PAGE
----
We observed a significantly positive correlation between GSH levels in blood and those in the THAL brain region (ρ = 0.943; p = 0.017; q = 0.051). For transparency we also report the correlative results obtained for all five metabolites measured within the three different brain regions (online suppl. Table 1). Following sulforaphane administration, the increase in blood GSH was positively correlated with GABA, Gln, Glu, and GSH in the THAL. Although these correlations were not significant following multiple comparison, they remain suggestive. Power analysis calculations suggest that a sample size of n = 50 would yield a significant result, and this will be the focus of a future study.

We report that a short-term administration of sulfo-raphane was sufficient to significantly increase peripheral GSH levels in human subjects. We found an increase in GSH in the HP, but not elsewhere in the brain regions assessed. The peripheral GSH ratio had a strong and significantly positive correlation with brain GSH levels in the THAL upon sulforaphane treatment, consistent with the results obtained from our genetically and environmentally homogeneous preclinical GSH deficiency mouse model study.

Within this study, we performed statistical analyses to verify that age, sex, and race do not influence the sulfo-raphane response in GSH levels in our participant population. Although GCLC GAG TNR polymorphism reportedly influences GSH levels in the European Caucasian population [78], we reported that specific genotypes may not have affected the levels in our study population (the group of North Americans that include African Americans) [79]. It remains elusive which genetic and/or environmental factors potentially influence the sulfo-raphane response in GSH levels.

As has been reported for cardiovascular and cerebrovascular diseases, longer treatment duration and/or higher dosages may be warranted. For example, in a clinical trial involving human subjects with type 2 diabetes, improvements in oxidative stress were reported with a dose of sulforaphane of 10 g/day (∼225 μmol) and a duration of 4 weeks, each substantially more than in the present study [80]. This may account for the fact that we only observed suggestive changes in brain metabolites following sulforaphane treatment in the present study. Nevertheless, our short-term dosing strategy was well tolerated, which will further facilitate subsequent sulforaphane protocols in an attempt to link clinical biomarkers with patient-oriented outcomes.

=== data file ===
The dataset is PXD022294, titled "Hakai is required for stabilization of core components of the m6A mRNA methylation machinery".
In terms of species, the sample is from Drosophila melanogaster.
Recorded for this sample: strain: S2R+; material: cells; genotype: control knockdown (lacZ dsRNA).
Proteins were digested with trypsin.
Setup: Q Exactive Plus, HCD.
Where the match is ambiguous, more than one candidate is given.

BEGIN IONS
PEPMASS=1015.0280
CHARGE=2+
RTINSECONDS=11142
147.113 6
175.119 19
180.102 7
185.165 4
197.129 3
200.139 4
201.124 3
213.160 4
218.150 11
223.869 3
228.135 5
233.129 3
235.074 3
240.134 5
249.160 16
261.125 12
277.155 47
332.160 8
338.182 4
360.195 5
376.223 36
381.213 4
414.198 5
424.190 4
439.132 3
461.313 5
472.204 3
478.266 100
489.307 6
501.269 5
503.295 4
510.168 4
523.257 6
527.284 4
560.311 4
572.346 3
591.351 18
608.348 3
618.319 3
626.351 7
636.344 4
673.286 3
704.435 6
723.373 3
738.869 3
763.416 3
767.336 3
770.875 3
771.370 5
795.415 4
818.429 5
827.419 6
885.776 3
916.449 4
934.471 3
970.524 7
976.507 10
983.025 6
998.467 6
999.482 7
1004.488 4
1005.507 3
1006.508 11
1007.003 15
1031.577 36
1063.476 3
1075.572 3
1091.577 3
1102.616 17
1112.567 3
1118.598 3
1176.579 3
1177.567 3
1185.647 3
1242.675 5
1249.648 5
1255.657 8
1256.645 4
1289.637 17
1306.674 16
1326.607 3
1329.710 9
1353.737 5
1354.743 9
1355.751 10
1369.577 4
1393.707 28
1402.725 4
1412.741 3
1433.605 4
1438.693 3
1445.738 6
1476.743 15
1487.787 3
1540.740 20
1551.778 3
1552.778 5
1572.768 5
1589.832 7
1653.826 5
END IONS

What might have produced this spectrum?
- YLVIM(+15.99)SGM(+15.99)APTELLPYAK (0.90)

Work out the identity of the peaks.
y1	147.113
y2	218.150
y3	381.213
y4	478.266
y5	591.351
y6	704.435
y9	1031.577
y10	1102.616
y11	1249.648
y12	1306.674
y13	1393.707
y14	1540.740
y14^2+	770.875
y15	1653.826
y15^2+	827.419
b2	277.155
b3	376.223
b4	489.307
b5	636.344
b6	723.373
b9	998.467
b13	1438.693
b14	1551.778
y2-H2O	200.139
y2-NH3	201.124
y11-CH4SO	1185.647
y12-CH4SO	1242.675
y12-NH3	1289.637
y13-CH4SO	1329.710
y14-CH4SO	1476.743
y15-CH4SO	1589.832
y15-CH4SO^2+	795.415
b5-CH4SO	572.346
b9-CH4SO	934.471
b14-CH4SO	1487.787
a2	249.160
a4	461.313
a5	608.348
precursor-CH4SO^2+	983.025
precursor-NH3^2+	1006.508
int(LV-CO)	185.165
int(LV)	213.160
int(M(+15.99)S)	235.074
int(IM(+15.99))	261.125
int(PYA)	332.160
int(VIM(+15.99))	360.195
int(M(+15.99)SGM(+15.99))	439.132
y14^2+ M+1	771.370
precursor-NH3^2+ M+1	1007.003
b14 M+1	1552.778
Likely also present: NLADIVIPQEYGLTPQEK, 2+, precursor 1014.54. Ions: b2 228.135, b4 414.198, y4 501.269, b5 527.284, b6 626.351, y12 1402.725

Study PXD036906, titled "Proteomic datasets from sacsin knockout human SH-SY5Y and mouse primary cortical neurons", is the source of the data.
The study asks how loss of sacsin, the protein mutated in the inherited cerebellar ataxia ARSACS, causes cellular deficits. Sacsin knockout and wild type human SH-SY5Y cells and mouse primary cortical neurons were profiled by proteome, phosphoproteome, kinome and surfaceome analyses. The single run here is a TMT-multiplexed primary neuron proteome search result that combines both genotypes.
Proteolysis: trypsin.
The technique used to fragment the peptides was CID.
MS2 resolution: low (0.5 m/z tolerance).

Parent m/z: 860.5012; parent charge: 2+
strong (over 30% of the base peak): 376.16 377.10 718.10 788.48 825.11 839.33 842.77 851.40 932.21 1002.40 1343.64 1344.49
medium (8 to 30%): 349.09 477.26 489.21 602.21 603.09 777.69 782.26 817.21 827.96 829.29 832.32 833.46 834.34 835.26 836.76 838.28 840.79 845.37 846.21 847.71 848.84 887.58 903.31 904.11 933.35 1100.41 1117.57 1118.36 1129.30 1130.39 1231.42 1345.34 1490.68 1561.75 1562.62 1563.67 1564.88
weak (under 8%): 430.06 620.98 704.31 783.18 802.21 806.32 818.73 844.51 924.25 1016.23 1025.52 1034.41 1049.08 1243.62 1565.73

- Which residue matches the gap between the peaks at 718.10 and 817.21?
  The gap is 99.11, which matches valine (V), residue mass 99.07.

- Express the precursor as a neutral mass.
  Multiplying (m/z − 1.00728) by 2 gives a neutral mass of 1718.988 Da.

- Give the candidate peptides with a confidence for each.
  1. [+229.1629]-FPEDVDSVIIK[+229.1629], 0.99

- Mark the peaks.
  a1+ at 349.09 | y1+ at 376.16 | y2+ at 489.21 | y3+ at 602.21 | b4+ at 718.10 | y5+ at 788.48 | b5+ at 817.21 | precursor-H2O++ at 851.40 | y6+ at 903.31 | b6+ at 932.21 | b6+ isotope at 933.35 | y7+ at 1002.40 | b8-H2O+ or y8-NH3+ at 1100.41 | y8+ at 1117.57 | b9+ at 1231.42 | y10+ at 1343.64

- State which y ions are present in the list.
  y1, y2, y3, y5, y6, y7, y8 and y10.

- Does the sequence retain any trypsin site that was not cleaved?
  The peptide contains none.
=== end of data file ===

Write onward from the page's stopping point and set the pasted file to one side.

Peripheral and brain GSH levels were correlated in mice when both were quantified by a standard biochemical assay. Nonetheless, it is less clear what the sulforaph-ane-elicited augmentation of GSH in the blood implies for the brain, at least for the present dosage and duration of sulforaphane use. Estimating GSH concentrations in the brain via MRS in human subjects has limitations or requires caution at least at present [81]. Sulforaphane likely crosses the blood-brain barrier, although its potency and necessary dosing for doing so is not yet established in humans. In rats, peripheral administration of sulfo-raphane can induce the anti-inflammatory HO-1 gene in the brain, and beneficial effects have been noted on stroke, traumatic brain injury, and phencyclidine-induced hyperlocomotion [37, 82, 83].

Outcome studies for sulforaphane interventions will benefit from connecting clinical phenotypes to objectively measured biomarkers that may reflect disease pathophysiology [47]. For example, in a submitted study, we will report that peripheral GSH levels may be correlated with cognitive functions. We thus posit the significance of exploring the possible correlations between peripheral GSH and clinical/neuropsychological measures and the influence of sulforaphane on such functional measures that are altered in neuropsychiatric disorders. The present study is a key first step toward such future studies.

This work was supported by the National Institute of Mental Health (MH-094268) Silvio O. Conte Center (A.S.), MH092443 (A.S.), MH105660 (A.S.), NS057824 (T.W.S.), and the Hilliard Fund (T.W.S.). We like to thank Drs. Koko Ishizuka and Frederick C. Nucifora Jr. for assistance with the manuscript, Ms. Yukiko Lema for editorial feedback and overall management of study participant recruitment, and Dr. Jeffrey Rothstein for providing us with the Eaac1 KO mice for the experiment.

All animal protocols and experiments were approved by the Johns Hopkins Animal Care and Use Program and in accordance with the guidelines for the care and use of laboratory animals issued by the National Institutes of Health.

All human participants provided written informed consent. All methods and experimental protocols used in this study were approved by the Johns Hopkins University Institutional Review Board (IRB# NA_00073385; principal investigator: T.W.S.). All experiments were performed in accordance with the guidelines and regulations established by the abovementioned IRB.

We have no conflict of interest to declare.